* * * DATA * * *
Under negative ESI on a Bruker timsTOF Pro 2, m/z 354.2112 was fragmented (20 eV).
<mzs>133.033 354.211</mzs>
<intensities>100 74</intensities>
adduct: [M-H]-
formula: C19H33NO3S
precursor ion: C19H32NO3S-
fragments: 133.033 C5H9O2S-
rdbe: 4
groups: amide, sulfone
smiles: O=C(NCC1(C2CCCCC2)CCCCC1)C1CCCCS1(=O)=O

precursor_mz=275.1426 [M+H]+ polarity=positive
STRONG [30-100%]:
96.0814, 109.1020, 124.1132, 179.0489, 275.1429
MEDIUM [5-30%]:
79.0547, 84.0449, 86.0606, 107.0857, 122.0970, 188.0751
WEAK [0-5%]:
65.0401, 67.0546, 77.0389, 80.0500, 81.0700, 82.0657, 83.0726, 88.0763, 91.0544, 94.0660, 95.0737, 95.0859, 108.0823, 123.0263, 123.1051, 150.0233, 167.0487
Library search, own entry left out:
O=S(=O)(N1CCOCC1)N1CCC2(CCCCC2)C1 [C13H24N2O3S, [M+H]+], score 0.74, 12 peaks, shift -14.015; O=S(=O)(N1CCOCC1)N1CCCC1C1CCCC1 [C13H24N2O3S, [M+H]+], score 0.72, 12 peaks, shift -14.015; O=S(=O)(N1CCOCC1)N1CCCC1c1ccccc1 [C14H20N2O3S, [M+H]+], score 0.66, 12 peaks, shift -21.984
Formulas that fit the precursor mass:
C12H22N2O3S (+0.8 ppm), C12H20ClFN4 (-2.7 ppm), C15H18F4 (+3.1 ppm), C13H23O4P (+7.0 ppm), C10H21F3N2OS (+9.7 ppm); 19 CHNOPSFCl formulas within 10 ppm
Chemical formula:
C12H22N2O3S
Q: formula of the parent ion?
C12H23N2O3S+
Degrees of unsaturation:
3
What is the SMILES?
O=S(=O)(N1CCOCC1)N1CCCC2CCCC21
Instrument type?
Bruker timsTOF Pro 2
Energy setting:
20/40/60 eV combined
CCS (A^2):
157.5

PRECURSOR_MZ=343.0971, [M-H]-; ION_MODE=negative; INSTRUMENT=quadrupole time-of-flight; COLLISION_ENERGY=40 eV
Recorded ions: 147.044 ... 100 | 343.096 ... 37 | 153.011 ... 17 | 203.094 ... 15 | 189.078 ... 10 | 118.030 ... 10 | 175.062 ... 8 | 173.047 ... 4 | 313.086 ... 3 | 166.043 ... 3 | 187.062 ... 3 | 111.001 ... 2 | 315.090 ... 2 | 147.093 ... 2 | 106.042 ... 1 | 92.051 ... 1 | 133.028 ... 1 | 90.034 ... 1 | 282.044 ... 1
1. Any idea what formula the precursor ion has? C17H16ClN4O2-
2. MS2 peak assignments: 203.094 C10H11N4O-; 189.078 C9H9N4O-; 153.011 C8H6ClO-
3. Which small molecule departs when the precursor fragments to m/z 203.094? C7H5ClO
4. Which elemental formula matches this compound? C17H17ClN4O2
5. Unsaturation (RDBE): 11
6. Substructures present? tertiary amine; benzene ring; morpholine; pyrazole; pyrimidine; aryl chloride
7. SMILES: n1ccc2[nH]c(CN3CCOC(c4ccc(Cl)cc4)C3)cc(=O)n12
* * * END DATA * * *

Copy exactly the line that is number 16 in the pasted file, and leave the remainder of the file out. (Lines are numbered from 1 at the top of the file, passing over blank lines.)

WEAK [0-5%]: